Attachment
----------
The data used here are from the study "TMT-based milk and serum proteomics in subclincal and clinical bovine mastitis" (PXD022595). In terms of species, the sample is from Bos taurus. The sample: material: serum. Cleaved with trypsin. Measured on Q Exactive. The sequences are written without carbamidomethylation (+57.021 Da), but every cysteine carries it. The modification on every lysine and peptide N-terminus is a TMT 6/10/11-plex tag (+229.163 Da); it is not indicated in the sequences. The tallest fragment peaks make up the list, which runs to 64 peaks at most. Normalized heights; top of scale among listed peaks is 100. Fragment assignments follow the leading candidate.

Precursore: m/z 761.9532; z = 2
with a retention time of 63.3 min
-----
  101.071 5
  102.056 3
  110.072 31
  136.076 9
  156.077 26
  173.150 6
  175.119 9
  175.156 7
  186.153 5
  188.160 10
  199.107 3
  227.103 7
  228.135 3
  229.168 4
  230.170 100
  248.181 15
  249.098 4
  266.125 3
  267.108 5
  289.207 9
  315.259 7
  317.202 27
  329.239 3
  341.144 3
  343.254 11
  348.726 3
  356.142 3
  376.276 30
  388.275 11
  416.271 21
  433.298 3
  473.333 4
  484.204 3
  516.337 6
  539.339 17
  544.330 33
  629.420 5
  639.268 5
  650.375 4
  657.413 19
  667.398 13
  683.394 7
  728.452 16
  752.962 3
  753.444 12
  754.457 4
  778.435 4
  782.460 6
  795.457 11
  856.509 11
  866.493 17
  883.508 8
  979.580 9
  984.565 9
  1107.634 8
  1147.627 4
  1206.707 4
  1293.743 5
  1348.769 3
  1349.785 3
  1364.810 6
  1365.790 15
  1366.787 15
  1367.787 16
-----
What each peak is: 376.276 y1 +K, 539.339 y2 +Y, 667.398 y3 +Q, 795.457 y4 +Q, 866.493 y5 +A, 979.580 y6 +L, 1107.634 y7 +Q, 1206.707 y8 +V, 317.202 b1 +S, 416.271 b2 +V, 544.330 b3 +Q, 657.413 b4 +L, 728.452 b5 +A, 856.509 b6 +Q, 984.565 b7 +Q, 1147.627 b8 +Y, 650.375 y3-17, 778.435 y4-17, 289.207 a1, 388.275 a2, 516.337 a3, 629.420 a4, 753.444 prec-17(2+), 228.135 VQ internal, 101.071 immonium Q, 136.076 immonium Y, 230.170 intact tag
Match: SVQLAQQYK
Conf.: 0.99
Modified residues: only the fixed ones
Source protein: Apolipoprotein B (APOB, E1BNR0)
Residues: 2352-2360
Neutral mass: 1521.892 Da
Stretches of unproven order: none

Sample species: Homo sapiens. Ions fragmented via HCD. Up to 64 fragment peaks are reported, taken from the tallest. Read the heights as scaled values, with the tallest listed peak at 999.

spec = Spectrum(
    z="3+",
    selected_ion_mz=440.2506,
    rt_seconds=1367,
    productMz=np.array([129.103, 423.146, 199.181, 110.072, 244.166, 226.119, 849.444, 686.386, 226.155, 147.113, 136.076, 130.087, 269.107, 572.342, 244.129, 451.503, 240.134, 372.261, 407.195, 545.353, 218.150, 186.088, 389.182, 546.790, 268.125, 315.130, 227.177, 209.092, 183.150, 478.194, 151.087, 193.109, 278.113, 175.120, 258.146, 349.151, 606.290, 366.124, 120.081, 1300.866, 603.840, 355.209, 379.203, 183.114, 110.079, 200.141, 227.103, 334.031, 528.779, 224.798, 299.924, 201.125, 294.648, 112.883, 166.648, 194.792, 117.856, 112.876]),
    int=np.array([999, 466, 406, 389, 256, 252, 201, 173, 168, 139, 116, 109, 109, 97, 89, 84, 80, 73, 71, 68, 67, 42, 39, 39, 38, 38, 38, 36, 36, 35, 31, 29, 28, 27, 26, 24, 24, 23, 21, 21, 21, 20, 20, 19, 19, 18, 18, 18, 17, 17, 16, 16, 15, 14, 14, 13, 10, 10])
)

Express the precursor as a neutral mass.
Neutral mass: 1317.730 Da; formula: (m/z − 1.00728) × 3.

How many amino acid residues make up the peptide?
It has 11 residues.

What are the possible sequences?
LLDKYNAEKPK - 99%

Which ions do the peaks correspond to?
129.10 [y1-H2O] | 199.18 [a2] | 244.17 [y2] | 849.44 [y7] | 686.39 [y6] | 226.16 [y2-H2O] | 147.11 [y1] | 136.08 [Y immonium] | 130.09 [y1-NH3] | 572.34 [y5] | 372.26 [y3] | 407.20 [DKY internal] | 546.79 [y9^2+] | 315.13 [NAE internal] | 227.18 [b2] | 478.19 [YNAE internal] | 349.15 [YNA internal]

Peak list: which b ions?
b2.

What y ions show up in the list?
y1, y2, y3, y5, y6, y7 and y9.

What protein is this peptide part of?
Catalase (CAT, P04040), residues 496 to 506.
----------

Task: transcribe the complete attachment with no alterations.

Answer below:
The data used here are from the study "TMT-based milk and serum proteomics in subclincal and clinical bovine mastitis" (PXD022595). In terms of species, the sample is from Bos taurus. The sample: material: serum. Cleaved with trypsin. Measured on Q Exactive. The sequences are written without carbamidomethylation (+57.021 Da), but every cysteine carries it. The modification on every lysine and peptide N-terminus is a TMT 6/10/11-plex tag (+229.163 Da); it is not indicated in the sequences. The tallest fragment peaks make up the list, which runs to 64 peaks at most. Normalized heights; top of scale among listed peaks is 100. Fragment assignments follow the leading candidate.

Precursore: m/z 761.9532; z = 2
with a retention time of 63.3 min
-----
  101.071 5
  102.056 3
  110.072 31
  136.076 9
  156.077 26
  173.150 6
  175.119 9
  175.156 7
  186.153 5
  188.160 10
  199.107 3
  227.103 7
  228.135 3
  229.168 4
  230.170 100
  248.181 15
  249.098 4
  266.125 3
  267.108 5
  289.207 9
  315.259 7
  317.202 27
  329.239 3
  341.144 3
  343.254 11
  348.726 3
  356.142 3
  376.276 30
  388.275 11
  416.271 21
  433.298 3
  473.333 4
  484.204 3
  516.337 6
  539.339 17
  544.330 33
  629.420 5
  639.268 5
  650.375 4
  657.413 19
  667.398 13
  683.394 7
  728.452 16
  752.962 3
  753.444 12
  754.457 4
  778.435 4
  782.460 6
  795.457 11
  856.509 11
  866.493 17
  883.508 8
  979.580 9
  984.565 9
  1107.634 8
  1147.627 4
  1206.707 4
  1293.743 5
  1348.769 3
  1349.785 3
  1364.810 6
  1365.790 15
  1366.787 15
  1367.787 16
-----
What each peak is: 376.276 y1 +K, 539.339 y2 +Y, 667.398 y3 +Q, 795.457 y4 +Q, 866.493 y5 +A, 979.580 y6 +L, 1107.634 y7 +Q, 1206.707 y8 +V, 317.202 b1 +S, 416.271 b2 +V, 544.330 b3 +Q, 657.413 b4 +L, 728.452 b5 +A, 856.509 b6 +Q, 984.565 b7 +Q, 1147.627 b8 +Y, 650.375 y3-17, 778.435 y4-17, 289.207 a1, 388.275 a2, 516.337 a3, 629.420 a4, 753.444 prec-17(2+), 228.135 VQ internal, 101.071 immonium Q, 136.076 immonium Y, 230.170 intact tag
Match: SVQLAQQYK
Conf.: 0.99
Modified residues: only the fixed ones
Source protein: Apolipoprotein B (APOB, E1BNR0)
Residues: 2352-2360
Neutral mass: 1521.892 Da
Stretches of unproven order: none

Sample species: Homo sapiens. Ions fragmented via HCD. Up to 64 fragment peaks are reported, taken from the tallest. Read the heights as scaled values, with the tallest listed peak at 999.

spec = Spectrum(
    z="3+",
    selected_ion_mz=440.2506,
    rt_seconds=1367,
    productMz=np.array([129.103, 423.146, 199.181, 110.072, 244.166, 226.119, 849.444, 686.386, 226.155, 147.113, 136.076, 130.087, 269.107, 572.342, 244.129, 451.503, 240.134, 372.261, 407.195, 545.353, 218.150, 186.088, 389.182, 546.790, 268.125, 315.130, 227.177, 209.092, 183.150, 478.194, 151.087, 193.109, 278.113, 175.120, 258.146, 349.151, 606.290, 366.124, 120.081, 1300.866, 603.840, 355.209, 379.203, 183.114, 110.079, 200.141, 227.103, 334.031, 528.779, 224.798, 299.924, 201.125, 294.648, 112.883, 166.648, 194.792, 117.856, 112.876]),
    int=np.array([999, 466, 406, 389, 256, 252, 201, 173, 168, 139, 116, 109, 109, 97, 89, 84, 80, 73, 71, 68, 67, 42, 39, 39, 38, 38, 38, 36, 36, 35, 31, 29, 28, 27, 26, 24, 24, 23, 21, 21, 21, 20, 20, 19, 19, 18, 18, 18, 17, 17, 16, 16, 15, 14, 14, 13, 10, 10])
)

Express the precursor as a neutral mass.
Neutral mass: 1317.730 Da; formula: (m/z − 1.00728) × 3.

How many amino acid residues make up the peptide?
It has 11 residues.

What are the possible sequences?
LLDKYNAEKPK - 99%

Which ions do the peaks correspond to?
129.10 [y1-H2O] | 199.18 [a2] | 244.17 [y2] | 849.44 [y7] | 686.39 [y6] | 226.16 [y2-H2O] | 147.11 [y1] | 136.08 [Y immonium] | 130.09 [y1-NH3] | 572.34 [y5] | 372.26 [y3] | 407.20 [DKY internal] | 546.79 [y9^2+] | 315.13 [NAE internal] | 227.18 [b2] | 478.19 [YNAE internal] | 349.15 [YNA internal]

Peak list: which b ions?
b2.

What y ions show up in the list?
y1, y2, y3, y5, y6, y7 and y9.

What protein is this peptide part of?
Catalase (CAT, P04040), residues 496 to 506.